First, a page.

Being Sluts and Doing Shots

Teal Koch

Staff Reporter

That is not what sororities are about—and it’s definitely not what they’re about at McDaniel College. “I always thought the idea of a sorority would be a lot of fun based on movies,” spills Blair Undem, Phi Sig sophomore, “I thought they were nothing more than pretty girls and make up and dresses and boys…I had no intention of joining a sorority. ” Phi Alph Sophomore, Devon McAndrew adds, “I thought it was just some popularity contest where you had to impress girls in order to be wanted.” Junior Phi Mu, Linsey Turkett, agrees: “I never wanted to be in one because I just never saw myself as a socialite or that kind of girl.”

What is “that kind of girl,” exactly? Senior Alpha Sig Mike Mandel says “that kind of girl” is “blonde, attractive, has big tits, and cries…a lot.” Maybe “that girl” is a “sorostitute” (yes, sorority plus prostitute), but maybe not. Either way, the stigma against sisterhood is what worries some girls and deters them from even giving Greek life a chance. “I actually looked up online what people thought of [being in a sorority] and if it would hurt my chances for future jobs or applications to med school” says Blair.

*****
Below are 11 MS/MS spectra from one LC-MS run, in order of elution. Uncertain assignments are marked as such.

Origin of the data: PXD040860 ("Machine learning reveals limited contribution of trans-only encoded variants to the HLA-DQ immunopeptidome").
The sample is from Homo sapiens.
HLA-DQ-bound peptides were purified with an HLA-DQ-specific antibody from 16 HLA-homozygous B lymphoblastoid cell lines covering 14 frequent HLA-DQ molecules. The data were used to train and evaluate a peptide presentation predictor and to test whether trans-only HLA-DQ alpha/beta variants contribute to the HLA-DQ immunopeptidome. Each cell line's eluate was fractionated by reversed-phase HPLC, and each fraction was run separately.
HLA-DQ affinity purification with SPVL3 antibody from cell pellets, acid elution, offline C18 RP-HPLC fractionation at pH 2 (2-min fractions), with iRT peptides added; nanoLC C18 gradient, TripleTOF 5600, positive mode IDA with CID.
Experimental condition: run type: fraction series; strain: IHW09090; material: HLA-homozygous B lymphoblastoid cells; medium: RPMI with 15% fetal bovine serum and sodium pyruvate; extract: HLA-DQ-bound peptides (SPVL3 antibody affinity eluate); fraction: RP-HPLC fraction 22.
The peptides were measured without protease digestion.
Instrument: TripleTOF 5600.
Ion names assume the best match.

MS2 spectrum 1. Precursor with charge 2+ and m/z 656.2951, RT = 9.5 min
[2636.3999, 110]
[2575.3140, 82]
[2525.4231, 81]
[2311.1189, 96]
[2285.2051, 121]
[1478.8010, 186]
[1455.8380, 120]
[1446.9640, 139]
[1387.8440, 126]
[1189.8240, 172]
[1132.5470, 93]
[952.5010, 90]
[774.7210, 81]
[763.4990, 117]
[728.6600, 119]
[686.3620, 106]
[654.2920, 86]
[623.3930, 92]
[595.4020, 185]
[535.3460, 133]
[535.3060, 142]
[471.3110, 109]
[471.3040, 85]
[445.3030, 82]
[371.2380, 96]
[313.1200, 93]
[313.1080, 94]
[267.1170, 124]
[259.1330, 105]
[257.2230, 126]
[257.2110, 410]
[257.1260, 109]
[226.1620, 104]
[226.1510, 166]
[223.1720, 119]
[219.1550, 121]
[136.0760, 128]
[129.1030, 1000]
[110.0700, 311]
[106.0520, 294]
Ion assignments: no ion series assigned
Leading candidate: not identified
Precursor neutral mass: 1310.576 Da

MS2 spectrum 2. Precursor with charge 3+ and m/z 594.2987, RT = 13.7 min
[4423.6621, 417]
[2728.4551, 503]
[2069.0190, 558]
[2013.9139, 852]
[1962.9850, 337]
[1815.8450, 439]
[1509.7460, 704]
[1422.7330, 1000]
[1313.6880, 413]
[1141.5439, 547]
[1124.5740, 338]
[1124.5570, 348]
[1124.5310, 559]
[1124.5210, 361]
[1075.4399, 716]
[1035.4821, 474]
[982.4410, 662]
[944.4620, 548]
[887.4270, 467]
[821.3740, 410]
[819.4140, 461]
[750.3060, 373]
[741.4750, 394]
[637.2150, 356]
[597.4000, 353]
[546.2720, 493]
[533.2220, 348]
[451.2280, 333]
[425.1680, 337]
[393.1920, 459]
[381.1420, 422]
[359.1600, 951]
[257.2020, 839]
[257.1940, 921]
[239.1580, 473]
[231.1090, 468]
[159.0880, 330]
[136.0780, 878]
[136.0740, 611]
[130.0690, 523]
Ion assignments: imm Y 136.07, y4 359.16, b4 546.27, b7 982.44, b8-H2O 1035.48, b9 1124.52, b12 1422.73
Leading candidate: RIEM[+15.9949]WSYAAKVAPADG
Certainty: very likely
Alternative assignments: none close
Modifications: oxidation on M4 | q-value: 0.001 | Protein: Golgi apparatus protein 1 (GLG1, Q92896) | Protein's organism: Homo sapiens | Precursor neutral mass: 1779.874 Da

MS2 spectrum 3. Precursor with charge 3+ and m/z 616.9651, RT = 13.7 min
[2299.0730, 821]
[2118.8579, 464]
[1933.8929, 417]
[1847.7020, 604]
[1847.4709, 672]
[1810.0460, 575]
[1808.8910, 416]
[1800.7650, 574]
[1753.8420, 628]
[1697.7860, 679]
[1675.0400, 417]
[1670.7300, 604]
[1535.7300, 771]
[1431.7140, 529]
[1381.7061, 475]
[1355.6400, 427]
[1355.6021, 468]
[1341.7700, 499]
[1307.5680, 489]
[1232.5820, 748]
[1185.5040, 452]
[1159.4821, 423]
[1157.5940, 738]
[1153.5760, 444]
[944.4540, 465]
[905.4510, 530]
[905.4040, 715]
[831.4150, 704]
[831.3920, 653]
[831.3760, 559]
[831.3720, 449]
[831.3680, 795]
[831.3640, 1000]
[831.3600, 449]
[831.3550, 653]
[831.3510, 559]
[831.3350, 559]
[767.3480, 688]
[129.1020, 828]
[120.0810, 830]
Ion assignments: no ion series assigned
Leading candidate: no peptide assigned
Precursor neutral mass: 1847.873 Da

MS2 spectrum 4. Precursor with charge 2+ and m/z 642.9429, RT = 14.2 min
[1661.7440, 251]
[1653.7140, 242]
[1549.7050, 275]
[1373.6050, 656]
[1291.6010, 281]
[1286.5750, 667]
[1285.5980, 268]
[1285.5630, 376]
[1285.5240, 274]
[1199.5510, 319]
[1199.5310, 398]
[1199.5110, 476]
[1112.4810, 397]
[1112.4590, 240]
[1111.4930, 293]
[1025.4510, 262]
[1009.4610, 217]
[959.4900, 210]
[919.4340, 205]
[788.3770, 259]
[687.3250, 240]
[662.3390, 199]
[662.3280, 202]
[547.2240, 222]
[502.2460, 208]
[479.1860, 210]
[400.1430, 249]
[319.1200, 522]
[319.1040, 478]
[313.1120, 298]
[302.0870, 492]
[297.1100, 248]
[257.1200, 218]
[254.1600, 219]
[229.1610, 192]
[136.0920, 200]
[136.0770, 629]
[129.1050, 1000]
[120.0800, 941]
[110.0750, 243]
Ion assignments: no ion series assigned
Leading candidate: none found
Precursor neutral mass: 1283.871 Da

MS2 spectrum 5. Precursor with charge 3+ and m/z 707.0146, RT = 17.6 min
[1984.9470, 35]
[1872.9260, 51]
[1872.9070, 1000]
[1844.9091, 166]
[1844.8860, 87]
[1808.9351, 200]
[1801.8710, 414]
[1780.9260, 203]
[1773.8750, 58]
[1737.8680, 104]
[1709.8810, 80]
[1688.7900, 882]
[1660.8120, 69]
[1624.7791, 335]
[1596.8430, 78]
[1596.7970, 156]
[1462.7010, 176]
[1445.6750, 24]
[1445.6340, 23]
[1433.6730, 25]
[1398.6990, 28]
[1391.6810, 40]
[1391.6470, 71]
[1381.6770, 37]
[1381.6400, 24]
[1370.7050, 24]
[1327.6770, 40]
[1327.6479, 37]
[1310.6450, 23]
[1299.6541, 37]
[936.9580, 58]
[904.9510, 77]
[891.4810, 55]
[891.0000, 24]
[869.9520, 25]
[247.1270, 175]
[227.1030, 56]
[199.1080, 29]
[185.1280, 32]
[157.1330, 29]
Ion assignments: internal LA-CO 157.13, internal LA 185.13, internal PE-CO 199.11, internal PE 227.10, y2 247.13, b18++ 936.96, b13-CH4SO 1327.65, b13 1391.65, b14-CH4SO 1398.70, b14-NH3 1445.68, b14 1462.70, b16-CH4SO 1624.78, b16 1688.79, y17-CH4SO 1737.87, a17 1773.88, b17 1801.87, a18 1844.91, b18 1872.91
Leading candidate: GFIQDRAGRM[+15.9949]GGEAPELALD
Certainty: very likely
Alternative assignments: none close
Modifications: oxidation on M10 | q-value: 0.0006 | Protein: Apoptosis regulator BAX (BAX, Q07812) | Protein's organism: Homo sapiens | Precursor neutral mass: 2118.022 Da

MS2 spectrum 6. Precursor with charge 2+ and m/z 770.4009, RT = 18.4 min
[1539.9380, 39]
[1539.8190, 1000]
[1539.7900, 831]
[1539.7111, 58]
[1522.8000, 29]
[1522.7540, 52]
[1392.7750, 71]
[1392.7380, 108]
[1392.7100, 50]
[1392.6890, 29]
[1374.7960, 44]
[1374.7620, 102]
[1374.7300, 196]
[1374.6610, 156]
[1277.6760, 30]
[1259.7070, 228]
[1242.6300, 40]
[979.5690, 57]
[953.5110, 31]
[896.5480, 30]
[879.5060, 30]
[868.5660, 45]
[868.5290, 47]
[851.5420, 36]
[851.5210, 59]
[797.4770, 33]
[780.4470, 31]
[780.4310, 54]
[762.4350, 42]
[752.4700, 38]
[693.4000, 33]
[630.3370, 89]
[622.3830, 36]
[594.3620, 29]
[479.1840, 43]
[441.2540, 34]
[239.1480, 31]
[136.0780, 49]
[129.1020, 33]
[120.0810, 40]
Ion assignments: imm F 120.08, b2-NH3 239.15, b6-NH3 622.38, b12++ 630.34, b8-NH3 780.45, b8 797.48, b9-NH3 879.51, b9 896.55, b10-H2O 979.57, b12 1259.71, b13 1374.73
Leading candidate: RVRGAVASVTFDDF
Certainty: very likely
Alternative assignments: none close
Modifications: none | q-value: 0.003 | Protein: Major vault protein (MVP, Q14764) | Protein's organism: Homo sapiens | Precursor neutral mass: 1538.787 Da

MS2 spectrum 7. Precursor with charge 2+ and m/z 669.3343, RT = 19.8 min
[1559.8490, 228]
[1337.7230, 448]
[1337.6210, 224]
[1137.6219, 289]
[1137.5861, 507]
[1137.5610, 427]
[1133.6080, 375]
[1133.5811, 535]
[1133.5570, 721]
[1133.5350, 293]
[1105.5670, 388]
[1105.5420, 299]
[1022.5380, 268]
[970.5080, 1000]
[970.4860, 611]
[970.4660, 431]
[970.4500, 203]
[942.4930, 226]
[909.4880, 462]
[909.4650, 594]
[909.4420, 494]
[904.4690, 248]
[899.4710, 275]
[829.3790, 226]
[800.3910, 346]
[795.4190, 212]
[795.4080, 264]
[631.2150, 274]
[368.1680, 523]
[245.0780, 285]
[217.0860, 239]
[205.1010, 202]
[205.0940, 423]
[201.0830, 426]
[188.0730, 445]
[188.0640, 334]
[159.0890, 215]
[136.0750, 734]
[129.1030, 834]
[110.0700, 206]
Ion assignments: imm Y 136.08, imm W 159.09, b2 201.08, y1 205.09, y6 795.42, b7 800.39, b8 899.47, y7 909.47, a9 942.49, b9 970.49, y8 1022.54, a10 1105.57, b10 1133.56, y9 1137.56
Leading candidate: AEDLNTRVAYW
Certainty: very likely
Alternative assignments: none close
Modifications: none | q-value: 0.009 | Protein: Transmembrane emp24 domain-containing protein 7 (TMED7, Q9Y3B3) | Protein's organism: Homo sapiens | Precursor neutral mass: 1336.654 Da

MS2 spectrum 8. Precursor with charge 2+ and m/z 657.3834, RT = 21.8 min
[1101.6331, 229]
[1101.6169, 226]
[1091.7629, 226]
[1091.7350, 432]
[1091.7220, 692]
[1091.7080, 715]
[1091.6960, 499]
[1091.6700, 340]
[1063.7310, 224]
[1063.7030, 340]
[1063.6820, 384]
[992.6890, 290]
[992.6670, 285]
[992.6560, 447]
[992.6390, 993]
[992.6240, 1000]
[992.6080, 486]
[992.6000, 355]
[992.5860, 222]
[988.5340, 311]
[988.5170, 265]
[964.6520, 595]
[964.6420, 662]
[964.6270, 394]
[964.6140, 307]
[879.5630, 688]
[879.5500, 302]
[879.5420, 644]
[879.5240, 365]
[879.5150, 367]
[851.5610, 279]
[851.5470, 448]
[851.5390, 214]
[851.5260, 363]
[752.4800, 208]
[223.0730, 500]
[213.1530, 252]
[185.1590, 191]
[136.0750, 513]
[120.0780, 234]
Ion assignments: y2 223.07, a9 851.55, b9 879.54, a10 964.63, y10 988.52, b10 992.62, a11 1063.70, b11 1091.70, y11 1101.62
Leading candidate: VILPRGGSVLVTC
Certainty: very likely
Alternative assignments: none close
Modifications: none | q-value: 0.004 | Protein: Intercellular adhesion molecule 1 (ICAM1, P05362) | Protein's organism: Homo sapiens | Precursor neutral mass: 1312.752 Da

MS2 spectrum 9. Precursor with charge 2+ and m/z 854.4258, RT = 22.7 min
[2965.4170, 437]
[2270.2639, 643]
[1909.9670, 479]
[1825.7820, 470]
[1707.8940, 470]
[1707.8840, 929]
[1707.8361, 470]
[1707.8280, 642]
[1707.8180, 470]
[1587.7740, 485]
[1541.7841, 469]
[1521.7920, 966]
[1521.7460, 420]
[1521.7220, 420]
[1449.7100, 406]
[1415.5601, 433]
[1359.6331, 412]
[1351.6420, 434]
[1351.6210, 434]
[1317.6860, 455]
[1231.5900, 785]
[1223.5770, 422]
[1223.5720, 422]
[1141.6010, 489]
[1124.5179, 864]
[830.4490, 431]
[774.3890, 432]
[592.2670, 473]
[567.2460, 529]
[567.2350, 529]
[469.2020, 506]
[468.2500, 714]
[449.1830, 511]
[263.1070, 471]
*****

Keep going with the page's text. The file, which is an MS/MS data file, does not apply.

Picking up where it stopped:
Like many girls, I wanted no part in going Greek—I had absolutely no desire to be turned into Elle Woods. Still, after finding out that some of the girls I was already friends with were Greek on the side, I realized that I had no idea what being in a sorority was actually like. So a few weeks ago, I went through rounds.

Now, as a (currently) pink-haired, vintage-wearing, pierced, tattooed, supposed-member of whatever “subculture” Westminster claims to have, I’m not exactly the poster child for “that kind of girl.” But I can honestly say, none of that factored in to my sorority experience. I felt equally comfortable in each of the rounds with each of the three participating sororities on campus. I was completely taken aback by the lack of judgment, both during rounds and now, as members from all three groups still greet me pleasantly as we pass by in Decker. I won’t be turning into the House Bunny anytime soon, but even I found a place in Greek life and contrary to popular belief, it’s made me feel more like myself than anything else I’ve done. That isn’t to say that everything is always peachy, “Some girls just don’t like certain girls,” explains Devon, “but being Greek means having the tolerance for other organizations because in the end, we all want the same things for our organizations.” No matter what you think you may not like—be it Greek life, theatre, or sports—if you never try, you’ll never know.